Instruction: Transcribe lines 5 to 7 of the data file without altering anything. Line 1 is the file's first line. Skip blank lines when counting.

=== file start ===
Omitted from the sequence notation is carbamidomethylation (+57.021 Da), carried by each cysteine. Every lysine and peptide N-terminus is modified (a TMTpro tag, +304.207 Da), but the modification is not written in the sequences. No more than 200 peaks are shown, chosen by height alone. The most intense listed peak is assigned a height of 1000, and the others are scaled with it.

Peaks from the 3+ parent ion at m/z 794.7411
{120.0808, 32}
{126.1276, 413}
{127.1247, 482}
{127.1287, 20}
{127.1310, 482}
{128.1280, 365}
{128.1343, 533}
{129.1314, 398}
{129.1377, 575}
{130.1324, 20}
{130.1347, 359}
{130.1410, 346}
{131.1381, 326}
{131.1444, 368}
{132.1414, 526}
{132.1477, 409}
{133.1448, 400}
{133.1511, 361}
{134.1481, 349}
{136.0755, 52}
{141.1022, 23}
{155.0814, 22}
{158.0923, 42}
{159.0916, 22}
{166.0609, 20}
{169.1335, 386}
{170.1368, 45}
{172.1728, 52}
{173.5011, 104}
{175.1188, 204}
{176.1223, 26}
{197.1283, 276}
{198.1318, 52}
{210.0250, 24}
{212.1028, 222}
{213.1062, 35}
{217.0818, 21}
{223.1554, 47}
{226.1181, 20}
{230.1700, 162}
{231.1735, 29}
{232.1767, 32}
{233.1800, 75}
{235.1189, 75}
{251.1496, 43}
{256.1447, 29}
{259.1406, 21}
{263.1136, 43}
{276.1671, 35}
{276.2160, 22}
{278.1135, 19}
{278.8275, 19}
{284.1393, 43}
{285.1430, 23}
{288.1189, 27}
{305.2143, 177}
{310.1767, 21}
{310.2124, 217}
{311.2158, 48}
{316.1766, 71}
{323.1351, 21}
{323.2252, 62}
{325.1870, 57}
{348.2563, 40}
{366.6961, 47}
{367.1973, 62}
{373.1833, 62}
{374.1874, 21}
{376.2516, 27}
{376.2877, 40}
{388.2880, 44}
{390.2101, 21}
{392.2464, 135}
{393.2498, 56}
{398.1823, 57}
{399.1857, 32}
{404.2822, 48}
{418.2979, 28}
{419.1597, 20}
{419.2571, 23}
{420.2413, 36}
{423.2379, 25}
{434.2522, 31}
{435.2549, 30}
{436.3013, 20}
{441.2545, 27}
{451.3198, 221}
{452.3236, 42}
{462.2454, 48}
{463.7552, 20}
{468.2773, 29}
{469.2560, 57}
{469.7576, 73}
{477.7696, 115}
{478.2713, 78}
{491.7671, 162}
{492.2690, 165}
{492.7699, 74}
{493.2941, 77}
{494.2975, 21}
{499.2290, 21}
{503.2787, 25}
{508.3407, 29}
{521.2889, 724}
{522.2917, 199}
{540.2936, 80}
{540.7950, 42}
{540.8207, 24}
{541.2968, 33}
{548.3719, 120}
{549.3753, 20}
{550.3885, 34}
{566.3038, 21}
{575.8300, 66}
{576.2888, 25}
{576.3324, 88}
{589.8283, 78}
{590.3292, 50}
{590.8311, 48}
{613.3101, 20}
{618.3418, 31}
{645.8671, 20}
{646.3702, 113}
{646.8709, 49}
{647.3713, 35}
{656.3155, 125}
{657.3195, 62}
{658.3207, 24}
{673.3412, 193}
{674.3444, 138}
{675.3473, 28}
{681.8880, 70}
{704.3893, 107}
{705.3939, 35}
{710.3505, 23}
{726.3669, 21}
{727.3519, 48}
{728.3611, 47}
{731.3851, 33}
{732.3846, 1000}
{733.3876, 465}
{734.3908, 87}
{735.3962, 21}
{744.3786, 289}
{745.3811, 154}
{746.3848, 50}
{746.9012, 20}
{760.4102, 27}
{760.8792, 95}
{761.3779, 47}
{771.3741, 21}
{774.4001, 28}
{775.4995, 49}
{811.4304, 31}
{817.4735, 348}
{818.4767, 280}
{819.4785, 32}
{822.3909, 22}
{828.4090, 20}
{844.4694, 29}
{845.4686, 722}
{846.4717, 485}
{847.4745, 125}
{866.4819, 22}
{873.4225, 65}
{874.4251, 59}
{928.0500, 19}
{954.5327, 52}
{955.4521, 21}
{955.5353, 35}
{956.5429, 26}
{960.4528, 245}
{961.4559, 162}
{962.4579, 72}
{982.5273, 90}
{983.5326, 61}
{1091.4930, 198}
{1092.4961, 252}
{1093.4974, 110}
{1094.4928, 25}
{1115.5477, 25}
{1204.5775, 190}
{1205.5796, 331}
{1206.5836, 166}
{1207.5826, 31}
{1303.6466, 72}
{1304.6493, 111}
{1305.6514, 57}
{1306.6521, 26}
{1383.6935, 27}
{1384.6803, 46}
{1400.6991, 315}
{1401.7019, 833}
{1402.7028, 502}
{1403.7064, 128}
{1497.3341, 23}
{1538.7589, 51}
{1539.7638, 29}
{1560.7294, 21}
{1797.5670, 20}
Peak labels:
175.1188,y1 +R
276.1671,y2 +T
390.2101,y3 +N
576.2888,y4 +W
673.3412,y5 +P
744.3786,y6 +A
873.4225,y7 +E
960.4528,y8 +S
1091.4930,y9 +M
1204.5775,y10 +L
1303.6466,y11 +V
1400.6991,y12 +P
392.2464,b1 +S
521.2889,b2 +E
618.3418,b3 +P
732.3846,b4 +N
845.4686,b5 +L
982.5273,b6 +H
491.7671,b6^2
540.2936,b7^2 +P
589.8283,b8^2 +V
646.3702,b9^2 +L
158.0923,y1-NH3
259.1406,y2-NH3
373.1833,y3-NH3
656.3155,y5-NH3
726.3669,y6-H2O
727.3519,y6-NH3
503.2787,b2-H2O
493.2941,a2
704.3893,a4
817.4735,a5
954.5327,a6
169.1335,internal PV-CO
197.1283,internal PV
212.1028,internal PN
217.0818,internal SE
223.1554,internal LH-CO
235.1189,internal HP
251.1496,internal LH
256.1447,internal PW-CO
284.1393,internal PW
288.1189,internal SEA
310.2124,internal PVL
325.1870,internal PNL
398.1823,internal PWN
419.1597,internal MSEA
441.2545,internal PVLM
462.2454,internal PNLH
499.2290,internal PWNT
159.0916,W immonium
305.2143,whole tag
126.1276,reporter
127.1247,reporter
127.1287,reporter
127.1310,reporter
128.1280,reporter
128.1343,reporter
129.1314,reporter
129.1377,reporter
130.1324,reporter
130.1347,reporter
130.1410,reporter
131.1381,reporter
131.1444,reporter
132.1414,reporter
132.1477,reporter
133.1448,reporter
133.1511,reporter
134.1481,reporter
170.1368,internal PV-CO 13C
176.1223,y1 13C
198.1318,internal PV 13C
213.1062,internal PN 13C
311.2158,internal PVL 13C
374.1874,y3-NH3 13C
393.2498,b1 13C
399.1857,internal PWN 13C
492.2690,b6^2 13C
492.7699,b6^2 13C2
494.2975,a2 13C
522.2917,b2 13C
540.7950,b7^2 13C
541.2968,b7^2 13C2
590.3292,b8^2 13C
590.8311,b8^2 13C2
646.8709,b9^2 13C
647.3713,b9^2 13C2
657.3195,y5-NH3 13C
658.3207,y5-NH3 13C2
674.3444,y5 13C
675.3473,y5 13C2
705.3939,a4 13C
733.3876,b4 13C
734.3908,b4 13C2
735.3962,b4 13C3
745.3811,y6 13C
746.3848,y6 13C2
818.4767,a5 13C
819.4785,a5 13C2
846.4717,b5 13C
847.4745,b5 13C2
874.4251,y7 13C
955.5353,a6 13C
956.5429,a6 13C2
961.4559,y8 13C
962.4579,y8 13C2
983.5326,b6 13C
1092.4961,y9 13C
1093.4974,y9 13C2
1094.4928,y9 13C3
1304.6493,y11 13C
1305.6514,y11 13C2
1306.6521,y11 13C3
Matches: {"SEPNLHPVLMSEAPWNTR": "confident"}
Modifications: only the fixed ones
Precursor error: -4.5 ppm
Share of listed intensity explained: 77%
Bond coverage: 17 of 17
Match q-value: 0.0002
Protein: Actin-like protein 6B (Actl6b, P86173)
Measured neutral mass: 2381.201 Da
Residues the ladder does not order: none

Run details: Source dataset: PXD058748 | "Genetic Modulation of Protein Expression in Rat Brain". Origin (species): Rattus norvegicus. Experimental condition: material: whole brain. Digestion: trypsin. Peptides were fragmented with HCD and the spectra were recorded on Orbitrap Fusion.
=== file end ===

{127.1247, 482}
{127.1287, 20}
{127.1310, 482}